the labor leaders recognized this fact
and not only deplored it, but began an
active propaganda to overcome it. All
of which is only one more evidence
that the labor movement in Sweden has
been blessed with prudent and intel
ligent leaders. Temperance, has been
preached in season and out of season to
the workingmen. The change that has'
been worked, I am told by labor leaders
and other close observers of social con
an dother close observers of social con
ditions, has been* little less than mirac.
Now the feeling in regard to drink is
very different. A workman who fre
quently gets drunk is discredited, not
merely with his employers, but with his
tellows. It is no longer creditable to
his reputation to be known as a tipplen
The organized form' of this sentiment
is the Good Templar order, which is very
strotfg in Sweden and rapidly growing.
A Hero of Labor*-,
A story was told me today which is
not without its touch of romance and
which illustrates the methods by which
the -workingmen are "being redeemed.
Knut Tengdahi is the hero. He as
born of poor parents but with the in
estimable blessing of a consuming am
bition to rise in the world and'to' do
something for his fellows. He early be
came interested in the socialists move
ment and was employed in a very hum
ble capacity on the Social-Demokrat,.
the daily paper published here by that
party. But he kept his ears and his eyes
open and by study and perseverance
gradually worked out for himself a
larger sphere of usefulness on that pa-
er He -finally, became interested in
condition ofHhe dock labored and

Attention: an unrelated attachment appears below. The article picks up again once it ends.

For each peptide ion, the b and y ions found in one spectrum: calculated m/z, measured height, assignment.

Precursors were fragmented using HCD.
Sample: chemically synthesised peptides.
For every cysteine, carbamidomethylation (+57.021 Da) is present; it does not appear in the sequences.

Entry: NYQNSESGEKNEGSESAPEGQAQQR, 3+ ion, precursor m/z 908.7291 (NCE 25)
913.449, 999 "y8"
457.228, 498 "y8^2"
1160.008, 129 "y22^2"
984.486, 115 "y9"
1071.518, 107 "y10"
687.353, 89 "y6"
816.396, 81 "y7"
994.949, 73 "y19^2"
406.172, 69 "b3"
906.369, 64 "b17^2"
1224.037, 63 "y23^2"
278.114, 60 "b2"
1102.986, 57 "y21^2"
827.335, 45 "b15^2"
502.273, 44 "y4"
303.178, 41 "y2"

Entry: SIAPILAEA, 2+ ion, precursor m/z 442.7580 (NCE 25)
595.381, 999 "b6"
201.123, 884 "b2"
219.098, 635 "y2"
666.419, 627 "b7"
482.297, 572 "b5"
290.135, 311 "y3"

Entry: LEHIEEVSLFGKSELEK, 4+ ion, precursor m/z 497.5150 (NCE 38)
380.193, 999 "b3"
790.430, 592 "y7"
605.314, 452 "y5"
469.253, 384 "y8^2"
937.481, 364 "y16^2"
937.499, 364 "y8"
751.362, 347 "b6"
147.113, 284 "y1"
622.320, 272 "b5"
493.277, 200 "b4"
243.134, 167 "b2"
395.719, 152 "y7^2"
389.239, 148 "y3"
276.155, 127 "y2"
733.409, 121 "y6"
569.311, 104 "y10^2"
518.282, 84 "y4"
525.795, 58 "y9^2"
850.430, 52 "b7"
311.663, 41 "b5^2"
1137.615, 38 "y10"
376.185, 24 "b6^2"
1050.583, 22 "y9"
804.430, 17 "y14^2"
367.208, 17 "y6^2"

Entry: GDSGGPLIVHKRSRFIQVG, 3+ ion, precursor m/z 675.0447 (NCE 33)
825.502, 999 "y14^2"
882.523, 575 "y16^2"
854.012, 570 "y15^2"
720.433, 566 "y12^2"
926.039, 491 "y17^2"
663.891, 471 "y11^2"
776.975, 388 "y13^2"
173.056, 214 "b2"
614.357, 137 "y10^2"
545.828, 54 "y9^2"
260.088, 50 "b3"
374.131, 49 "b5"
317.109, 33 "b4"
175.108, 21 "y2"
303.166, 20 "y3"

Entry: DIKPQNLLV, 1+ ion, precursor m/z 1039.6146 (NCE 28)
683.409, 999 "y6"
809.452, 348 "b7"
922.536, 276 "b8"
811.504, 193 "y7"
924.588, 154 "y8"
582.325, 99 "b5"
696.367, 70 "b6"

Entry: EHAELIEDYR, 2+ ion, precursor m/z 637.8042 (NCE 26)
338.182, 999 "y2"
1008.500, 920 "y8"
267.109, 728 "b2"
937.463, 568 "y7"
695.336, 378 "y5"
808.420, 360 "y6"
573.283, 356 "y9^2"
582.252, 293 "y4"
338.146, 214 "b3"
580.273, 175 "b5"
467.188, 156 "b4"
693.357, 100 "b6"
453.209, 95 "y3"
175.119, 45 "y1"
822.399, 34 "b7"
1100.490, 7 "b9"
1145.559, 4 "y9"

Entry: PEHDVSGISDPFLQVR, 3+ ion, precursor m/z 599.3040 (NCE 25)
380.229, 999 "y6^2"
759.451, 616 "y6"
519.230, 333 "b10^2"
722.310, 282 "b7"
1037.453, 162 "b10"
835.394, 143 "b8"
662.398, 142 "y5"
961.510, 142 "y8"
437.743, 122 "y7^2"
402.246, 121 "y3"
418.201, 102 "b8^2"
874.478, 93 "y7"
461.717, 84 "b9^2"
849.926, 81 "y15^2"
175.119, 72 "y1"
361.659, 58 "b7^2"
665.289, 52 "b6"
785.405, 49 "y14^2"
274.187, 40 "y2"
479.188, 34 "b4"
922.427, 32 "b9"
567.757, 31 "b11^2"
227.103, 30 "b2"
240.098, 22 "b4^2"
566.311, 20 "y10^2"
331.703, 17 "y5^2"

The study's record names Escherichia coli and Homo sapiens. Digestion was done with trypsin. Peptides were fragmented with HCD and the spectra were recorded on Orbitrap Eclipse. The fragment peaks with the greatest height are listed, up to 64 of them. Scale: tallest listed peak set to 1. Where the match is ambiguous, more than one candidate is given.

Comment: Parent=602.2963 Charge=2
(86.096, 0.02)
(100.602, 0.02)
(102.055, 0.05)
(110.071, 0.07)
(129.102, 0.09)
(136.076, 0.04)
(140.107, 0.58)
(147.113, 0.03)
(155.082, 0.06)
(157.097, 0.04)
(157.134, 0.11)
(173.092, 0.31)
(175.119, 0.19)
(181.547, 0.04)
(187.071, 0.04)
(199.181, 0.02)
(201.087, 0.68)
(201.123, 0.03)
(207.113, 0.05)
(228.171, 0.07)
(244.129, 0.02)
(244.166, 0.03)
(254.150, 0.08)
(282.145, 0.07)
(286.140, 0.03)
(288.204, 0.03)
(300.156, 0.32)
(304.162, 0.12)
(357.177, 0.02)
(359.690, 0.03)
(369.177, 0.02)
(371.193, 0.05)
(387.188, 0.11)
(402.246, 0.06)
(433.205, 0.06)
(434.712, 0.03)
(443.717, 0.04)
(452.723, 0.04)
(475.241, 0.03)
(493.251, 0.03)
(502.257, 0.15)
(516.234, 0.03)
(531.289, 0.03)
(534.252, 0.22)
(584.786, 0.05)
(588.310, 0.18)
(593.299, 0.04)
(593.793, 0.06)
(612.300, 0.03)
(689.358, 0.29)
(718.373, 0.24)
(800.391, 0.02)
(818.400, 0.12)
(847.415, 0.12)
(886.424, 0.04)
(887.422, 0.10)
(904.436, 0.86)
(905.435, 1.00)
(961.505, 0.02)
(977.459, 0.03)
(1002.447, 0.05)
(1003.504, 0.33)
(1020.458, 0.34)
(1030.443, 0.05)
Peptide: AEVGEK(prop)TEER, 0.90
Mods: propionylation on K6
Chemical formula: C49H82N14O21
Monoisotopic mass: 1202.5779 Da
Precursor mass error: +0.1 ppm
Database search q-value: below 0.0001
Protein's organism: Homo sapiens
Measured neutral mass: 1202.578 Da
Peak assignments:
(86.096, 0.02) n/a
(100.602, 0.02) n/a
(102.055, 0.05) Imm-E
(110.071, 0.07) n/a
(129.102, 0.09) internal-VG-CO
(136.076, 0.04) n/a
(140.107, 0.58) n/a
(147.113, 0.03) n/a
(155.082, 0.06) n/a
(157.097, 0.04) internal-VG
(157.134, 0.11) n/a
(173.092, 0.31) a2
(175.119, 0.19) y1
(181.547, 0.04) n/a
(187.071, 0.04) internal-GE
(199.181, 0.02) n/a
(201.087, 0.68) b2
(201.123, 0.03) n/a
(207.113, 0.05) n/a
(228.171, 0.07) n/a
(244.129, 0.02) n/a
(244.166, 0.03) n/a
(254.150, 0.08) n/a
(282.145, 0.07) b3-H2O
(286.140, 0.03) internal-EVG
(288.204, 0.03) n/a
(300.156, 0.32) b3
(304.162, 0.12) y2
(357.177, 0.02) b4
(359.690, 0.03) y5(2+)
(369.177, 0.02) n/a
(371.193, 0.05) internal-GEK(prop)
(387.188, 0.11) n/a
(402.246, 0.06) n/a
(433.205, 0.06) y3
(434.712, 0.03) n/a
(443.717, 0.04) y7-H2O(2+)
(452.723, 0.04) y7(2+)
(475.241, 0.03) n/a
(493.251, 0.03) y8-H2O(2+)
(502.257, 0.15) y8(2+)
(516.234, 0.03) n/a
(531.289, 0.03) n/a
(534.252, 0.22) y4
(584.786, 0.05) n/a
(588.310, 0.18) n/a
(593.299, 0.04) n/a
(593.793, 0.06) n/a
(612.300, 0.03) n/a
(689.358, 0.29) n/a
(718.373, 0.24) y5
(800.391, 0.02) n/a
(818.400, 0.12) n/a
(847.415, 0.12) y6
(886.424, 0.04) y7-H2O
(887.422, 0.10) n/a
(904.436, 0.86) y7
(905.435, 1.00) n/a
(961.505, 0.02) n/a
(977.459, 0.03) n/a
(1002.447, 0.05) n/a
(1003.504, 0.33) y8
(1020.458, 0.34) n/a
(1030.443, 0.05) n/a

determined to devote himself to -their
reclamation,' A rougher and "wilder set
Of men it would be difficult to find
except perhaps in similar fields of labor
in other seaport cities. They had to
work most laboriously at loading and!
unloading vessels. The hours were long
and work, irregular and uncertain. They
earned fairly good wages when they
could get' work,, and then in the periods
of idleness they spent their money riot-,
ously. Their wages went to the grog
geries and ginmills that infest the
whsfrf districts. To these men, Tengdahi
came as the evangel of new life.
preached sobriety and unionism to them.
organized them into a, strong" body,
he aided thefn in conducting their
strikes, most of which were victories in
the end, and, best of all, he persuaded
them that their industrial salvation lay
thru the paths of sobriety. The uplift
Continued on 2d
A big estate at
Butzky has been entirely demolished.
The president the Elizabethgrad
zemstvo has asked permission of the
government to convoke a meeting of
landlords with the'yiew to settliig the
AGREES X NEGOTIATE
Swedlah Minister of Jtutics Who Re
ported on the negotiations
About 2,000,000y New Yorkers
Rubber at KnabenshaueHe
New York Sun Special Service.
New York, Aug..24.A Eoy Knaben
shaue motored his airship, Toledo, over
New York again yesterday. For- thirty-
three minutes the airship sailed the
blue, and'in that time traversed a lit
tle more than five miles.
For thirty-three minutes, from 2:12
to 2:45 p.m., 2,000,000 pergons threw
back their heads Ifcnd watched Jthe air
ship move across the. celestial back-,
ground seeming, at its. greatest alti
tude, 5,000 feet, no bigger than a cigar.
Knabenshaue started from his big
tent at Sixty-second-. Btreet .and Cen
tral Park west. He sailed as far south
as Twenty-third street where, 5,000 feet
high, he circled east to Third avenue.
The Battery could plainly see-the To
ledo then and the. Battery dropped its
pen in its books and its yardstick and
swarmed out of doors. Then Knaben
shaue .sailed north and* finallv, de